An interesting start up lesson for you: Keep a close eye on technology and those working people's habits. Four years ago, text messaging was for kids flipping messages back and forth. Today, lots and lots of people on the trains were text messaging to friends, family and business folks. This was the norm four years ago in Europe/Asia and only started taking off in North America within that timeframe as it applies to Adults. What this means is that, today, putting up a sign in the subway or commuter train that has a text messaging call to action can work here in North America. Four or five years ago, not so sure.
Facebook came to the Train
I've listened (overheard, snooped) on a number of conversations with the groups of people talking about last night's facebook adventures. Given the demographic and the responses, it tells me things about usage and application opportunities that you don't get from user groups, surveys, etc. Those very same people who talk about Facebook, give me blank stares when I ask "how many blogs to you read". Even today, this morning actually, 'what's a blog' was a response. While I didn't panic, it tells me that for all the noise we (you the blog reader and I) live in, we are still a very very small thing that isn't man on the street stuff. Many years ago, I knew my alma-mater Microsoft was fixing to get a can of whoop-ass from the general population when I was in a computer store and overhead a mom talking to her two kids about buying a replacement mouse. She said "No, we're not buying that, Microsoft is a mean company, we'll buy this other one." It was in the mid-90s and it was spooky.
An interesting start up lesson for you: Walk among the people; the real people. Watch, ask, listen, ask again, listen again. You can spot trends, solutions, validate ideas, etc, by taking the train and bus to work. For example: In the U.S., the Sunday paper has an insert section that contains a big pile of coupons and flyers from local grocery stores. Millions of households base the shopping plans around those flyers. Who has the hamburger on sale, etc. Nobody has successfully pulled off a comparison site that let's you put in your shopping list and simply tells you, go here, take these coupons and save this much. Massive audience of rabid people who try to squeeze every penny out of the grocery budget. There are actually some good reasons why and I'll cover this in another post but the larger point is that in talking to people, I know this is a big deal based on hundreds of hours of research on this one.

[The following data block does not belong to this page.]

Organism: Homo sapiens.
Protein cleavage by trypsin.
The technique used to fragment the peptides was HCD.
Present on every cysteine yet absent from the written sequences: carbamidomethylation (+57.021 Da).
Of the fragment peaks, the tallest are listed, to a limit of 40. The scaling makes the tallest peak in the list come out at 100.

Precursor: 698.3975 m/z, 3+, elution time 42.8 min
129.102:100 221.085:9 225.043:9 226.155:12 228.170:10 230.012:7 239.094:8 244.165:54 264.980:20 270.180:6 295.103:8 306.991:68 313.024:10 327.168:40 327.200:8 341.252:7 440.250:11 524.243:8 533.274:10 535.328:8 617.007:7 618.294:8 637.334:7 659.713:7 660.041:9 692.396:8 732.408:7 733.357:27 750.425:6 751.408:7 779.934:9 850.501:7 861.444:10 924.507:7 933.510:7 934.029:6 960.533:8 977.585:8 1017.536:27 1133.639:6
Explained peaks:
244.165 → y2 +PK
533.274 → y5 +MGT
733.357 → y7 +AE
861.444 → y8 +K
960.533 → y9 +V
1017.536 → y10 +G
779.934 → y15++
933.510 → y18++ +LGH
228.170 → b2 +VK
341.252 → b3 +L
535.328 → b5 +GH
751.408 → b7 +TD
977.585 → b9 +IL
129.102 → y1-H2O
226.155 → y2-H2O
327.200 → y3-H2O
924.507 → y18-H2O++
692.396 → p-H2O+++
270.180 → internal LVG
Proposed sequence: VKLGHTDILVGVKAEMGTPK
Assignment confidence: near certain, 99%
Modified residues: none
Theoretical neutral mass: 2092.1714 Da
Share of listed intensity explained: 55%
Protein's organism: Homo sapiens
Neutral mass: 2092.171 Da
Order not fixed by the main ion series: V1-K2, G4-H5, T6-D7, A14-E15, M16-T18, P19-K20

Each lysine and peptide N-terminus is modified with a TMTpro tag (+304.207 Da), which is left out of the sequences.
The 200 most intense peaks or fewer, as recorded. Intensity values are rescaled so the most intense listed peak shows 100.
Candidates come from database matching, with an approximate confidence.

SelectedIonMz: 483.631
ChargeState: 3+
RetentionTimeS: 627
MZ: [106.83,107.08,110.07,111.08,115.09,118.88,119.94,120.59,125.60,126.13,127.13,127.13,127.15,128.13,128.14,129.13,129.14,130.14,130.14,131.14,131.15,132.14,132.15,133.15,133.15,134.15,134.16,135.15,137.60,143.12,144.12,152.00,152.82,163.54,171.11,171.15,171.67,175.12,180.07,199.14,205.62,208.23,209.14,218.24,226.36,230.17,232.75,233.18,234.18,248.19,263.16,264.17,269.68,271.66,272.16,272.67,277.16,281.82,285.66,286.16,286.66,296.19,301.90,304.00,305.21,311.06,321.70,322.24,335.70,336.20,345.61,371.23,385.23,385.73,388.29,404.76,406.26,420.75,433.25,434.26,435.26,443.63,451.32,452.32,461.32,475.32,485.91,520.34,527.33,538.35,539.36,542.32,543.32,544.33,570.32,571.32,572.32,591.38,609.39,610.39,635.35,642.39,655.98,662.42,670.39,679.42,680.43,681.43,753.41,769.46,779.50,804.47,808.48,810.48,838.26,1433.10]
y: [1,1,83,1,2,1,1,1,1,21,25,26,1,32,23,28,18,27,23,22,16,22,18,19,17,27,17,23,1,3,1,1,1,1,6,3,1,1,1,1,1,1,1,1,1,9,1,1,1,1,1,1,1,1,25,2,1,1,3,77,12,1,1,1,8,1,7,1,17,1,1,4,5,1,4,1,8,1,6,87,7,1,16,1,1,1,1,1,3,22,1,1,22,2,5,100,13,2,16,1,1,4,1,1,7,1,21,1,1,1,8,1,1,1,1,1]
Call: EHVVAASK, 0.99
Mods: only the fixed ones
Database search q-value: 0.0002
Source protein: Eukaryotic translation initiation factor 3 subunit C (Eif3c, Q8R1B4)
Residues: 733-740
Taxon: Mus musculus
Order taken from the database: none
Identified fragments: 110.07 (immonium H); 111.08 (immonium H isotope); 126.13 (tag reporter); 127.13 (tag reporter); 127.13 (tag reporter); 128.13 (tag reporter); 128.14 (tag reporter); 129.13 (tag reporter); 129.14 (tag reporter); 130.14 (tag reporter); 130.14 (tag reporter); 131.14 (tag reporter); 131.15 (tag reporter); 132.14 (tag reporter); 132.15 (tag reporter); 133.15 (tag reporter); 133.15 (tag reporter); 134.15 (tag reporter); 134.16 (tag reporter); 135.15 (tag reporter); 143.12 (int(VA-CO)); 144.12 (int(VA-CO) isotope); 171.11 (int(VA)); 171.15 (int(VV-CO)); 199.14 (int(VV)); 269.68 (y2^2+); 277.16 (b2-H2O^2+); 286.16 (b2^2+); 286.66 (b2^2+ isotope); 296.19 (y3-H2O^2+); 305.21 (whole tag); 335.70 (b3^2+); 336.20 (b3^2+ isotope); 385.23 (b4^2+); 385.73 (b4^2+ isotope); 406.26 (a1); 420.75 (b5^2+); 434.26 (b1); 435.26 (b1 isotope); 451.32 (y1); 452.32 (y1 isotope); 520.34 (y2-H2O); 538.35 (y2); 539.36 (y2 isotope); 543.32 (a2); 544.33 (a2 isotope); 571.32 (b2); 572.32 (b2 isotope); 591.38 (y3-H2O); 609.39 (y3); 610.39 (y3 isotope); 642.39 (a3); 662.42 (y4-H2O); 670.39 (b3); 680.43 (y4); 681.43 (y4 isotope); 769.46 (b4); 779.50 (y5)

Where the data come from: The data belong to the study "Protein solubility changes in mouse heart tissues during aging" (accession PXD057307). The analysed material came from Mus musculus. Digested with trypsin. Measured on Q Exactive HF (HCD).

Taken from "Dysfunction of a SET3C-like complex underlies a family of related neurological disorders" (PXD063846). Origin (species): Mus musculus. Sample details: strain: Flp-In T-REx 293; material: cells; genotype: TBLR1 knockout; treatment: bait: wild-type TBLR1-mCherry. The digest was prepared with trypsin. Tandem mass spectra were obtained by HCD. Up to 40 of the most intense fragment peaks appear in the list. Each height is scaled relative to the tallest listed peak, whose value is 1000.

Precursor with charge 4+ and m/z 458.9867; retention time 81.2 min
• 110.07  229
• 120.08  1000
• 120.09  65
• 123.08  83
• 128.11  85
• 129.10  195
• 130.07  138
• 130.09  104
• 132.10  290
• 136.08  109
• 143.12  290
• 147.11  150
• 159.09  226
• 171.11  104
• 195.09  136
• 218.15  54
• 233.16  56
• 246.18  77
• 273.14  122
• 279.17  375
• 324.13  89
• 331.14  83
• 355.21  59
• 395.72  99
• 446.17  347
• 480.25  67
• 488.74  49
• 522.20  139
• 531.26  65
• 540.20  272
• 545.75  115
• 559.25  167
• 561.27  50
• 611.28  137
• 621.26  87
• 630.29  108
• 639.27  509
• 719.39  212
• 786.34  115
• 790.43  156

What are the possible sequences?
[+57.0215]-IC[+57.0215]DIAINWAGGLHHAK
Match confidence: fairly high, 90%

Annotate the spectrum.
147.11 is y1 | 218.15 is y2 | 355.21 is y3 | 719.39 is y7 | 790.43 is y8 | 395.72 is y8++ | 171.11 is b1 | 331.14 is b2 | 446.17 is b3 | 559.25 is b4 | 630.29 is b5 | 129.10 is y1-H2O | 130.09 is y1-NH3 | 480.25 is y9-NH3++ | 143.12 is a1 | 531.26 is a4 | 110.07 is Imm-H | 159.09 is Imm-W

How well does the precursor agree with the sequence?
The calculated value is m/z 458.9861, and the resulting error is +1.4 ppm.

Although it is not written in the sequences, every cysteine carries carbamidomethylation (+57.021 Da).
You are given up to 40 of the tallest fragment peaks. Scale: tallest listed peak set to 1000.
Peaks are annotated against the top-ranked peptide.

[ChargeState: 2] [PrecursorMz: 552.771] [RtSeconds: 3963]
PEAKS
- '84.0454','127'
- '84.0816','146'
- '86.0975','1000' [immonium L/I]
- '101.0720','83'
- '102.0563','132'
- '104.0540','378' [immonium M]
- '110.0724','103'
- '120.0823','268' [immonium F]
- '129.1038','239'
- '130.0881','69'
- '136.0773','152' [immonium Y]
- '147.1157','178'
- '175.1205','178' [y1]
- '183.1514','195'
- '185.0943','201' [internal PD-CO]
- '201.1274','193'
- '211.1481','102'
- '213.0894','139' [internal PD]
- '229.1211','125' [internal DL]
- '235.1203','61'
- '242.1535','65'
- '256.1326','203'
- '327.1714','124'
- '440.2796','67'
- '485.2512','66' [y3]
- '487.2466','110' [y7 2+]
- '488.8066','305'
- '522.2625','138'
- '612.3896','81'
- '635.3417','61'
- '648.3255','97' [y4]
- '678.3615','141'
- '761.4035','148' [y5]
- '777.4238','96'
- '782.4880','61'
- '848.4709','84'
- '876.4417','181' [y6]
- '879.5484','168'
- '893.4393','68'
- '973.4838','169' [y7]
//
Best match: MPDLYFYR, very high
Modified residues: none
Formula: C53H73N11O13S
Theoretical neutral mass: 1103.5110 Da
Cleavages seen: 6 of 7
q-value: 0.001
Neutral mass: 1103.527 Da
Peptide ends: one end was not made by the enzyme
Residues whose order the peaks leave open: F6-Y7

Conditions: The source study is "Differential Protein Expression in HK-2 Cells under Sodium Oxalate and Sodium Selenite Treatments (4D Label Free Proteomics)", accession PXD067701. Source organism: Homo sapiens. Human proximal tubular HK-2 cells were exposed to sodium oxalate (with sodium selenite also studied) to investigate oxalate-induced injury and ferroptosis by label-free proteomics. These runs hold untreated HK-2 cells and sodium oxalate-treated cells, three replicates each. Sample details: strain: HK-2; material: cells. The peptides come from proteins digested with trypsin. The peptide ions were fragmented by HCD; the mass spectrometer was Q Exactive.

Sorry for the post length, I'm currently at 32,000 feet heading to LA.
I hope the larger point of getting out of your bubble has been made. There are tons of problems looking for solutions that can make good money. Grab a bus ticket and check it out.